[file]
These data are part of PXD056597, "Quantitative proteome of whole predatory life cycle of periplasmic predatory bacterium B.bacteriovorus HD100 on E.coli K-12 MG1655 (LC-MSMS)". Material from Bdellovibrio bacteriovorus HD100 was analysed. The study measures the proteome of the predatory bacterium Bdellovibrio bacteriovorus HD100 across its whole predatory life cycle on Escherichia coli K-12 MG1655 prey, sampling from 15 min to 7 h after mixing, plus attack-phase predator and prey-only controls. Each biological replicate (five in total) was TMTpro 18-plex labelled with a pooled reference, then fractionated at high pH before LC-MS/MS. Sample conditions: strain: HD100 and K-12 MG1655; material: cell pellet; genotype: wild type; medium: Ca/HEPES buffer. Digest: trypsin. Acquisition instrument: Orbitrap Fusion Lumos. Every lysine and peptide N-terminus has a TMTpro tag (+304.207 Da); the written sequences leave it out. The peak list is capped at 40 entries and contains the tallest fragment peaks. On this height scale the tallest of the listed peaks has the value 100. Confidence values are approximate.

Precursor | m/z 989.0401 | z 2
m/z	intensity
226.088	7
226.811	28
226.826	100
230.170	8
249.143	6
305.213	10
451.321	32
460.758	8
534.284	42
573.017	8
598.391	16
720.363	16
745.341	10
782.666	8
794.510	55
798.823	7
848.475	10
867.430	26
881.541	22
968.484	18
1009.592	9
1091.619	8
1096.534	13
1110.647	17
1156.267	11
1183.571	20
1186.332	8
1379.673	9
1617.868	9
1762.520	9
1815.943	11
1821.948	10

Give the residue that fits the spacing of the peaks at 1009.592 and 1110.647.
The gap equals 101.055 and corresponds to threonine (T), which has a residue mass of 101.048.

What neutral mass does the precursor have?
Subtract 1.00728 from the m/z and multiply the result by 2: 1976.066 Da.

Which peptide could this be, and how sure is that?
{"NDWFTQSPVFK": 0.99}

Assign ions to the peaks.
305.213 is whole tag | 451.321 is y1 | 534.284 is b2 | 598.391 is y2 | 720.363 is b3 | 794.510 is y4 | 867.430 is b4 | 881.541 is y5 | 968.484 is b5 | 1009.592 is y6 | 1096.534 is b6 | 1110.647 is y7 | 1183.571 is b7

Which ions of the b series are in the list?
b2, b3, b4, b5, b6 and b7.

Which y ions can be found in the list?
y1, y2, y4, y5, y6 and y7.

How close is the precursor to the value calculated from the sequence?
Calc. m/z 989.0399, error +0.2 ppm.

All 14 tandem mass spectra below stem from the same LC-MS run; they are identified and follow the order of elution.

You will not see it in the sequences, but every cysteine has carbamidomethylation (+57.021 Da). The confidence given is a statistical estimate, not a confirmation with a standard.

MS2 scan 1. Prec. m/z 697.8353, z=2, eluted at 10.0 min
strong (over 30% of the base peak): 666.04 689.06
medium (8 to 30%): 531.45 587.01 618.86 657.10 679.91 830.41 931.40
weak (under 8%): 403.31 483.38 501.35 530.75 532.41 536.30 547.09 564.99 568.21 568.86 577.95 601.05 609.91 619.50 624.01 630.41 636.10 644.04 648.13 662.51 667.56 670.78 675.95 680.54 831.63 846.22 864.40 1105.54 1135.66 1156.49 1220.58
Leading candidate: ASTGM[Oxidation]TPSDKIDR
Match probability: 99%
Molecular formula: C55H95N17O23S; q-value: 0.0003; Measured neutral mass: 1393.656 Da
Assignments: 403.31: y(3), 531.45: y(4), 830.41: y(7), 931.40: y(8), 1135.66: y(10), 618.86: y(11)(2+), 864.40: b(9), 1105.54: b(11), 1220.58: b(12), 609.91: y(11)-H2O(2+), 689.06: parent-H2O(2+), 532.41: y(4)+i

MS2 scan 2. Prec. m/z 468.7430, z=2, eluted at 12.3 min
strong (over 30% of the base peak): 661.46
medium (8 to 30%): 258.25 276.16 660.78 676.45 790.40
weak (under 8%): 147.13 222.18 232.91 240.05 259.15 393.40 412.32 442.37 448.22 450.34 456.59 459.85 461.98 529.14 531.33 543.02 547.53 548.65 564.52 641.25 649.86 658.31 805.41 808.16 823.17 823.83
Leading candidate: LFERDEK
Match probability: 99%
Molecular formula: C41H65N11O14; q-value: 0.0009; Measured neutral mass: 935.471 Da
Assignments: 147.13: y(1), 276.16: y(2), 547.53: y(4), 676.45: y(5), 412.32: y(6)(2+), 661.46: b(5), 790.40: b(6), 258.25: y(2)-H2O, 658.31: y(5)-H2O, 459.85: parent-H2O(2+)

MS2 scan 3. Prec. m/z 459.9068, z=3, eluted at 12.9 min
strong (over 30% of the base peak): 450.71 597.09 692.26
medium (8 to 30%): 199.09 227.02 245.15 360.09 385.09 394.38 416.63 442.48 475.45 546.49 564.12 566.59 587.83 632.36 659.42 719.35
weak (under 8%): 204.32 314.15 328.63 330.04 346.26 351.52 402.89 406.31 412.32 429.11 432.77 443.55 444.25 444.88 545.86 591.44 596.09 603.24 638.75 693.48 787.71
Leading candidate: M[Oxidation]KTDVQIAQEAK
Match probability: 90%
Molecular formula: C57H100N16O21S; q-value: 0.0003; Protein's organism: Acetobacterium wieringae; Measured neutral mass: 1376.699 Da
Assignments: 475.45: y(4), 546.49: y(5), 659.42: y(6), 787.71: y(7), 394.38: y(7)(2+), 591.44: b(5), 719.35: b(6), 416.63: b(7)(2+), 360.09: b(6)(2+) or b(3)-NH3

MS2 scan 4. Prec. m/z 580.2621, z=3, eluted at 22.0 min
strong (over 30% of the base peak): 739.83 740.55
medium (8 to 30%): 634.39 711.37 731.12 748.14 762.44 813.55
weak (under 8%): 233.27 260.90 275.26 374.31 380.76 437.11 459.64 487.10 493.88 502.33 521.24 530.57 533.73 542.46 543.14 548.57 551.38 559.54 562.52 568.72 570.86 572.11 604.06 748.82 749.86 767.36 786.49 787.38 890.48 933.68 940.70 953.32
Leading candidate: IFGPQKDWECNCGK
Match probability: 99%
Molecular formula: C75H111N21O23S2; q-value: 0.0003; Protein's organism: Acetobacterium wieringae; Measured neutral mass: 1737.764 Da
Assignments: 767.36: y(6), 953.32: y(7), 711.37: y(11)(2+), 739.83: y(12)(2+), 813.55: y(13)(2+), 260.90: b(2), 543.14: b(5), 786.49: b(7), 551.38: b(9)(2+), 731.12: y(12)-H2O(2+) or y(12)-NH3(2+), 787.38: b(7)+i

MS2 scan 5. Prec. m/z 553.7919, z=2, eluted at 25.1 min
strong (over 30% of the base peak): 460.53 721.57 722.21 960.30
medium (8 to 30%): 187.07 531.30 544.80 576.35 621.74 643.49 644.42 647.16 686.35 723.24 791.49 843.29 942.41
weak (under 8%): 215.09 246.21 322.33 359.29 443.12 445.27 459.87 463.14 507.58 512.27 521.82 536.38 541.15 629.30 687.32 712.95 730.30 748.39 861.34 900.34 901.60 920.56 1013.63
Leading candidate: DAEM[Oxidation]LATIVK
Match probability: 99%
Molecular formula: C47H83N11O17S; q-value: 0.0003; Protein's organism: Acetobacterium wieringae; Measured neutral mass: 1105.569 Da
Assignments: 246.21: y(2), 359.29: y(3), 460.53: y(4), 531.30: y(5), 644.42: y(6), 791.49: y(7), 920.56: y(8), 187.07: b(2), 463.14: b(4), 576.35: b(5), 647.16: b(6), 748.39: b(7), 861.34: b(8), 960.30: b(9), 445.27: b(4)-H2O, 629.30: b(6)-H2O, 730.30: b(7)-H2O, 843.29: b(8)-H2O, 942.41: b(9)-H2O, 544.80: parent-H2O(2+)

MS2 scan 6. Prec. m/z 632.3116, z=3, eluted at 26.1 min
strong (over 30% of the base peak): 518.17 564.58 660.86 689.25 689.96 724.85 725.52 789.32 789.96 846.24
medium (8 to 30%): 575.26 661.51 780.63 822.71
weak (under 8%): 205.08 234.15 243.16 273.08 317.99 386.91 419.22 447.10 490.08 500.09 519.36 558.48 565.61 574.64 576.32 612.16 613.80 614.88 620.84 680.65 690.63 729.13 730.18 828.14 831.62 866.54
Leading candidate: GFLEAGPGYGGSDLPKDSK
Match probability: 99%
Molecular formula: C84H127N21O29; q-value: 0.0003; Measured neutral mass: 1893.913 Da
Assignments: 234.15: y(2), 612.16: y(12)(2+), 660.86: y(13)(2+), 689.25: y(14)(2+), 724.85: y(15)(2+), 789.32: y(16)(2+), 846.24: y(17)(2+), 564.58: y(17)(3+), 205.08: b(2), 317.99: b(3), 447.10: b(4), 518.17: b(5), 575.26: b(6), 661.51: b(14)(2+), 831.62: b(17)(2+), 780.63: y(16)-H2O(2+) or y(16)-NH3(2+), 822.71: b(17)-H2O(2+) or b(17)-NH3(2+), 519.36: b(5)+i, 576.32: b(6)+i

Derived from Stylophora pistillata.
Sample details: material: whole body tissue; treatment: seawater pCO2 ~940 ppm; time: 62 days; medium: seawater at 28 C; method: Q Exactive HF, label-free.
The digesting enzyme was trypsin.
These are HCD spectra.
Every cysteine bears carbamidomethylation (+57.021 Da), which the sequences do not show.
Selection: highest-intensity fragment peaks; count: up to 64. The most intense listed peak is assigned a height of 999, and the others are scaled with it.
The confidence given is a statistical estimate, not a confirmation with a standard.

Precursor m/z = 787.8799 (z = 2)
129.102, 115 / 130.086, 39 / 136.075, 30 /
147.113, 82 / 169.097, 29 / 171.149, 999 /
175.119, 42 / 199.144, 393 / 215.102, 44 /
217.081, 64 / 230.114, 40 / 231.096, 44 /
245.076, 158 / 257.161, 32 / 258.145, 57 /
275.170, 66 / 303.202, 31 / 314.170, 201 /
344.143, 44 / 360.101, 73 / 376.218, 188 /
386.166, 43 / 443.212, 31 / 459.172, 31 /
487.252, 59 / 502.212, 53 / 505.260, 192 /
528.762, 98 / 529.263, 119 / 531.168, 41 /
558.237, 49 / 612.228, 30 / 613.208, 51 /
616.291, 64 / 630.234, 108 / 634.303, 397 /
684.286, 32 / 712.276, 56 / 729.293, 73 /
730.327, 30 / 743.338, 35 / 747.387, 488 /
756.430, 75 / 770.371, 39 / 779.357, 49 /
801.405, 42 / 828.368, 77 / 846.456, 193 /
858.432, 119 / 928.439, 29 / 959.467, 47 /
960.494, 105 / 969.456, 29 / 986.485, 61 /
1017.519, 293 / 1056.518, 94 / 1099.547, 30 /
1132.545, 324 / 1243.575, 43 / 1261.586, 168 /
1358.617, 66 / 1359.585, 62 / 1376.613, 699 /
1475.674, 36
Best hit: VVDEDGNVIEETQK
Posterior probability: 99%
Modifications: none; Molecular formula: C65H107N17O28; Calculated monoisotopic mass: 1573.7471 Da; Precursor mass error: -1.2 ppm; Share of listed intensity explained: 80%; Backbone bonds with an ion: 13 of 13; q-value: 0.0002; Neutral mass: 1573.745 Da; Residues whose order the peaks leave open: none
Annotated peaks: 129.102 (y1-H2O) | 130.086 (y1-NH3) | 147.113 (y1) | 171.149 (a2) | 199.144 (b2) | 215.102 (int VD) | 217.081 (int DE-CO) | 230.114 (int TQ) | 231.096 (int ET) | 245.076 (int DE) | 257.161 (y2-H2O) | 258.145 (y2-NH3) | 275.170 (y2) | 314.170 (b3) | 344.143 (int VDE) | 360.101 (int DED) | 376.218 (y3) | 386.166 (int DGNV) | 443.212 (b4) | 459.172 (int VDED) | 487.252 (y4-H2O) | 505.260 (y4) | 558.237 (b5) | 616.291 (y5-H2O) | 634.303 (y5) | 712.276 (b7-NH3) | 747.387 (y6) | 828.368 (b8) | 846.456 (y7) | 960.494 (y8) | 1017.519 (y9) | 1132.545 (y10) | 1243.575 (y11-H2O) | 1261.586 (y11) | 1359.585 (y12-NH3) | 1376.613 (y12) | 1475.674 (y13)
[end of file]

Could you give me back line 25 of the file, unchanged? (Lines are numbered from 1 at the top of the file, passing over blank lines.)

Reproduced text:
1091.619	8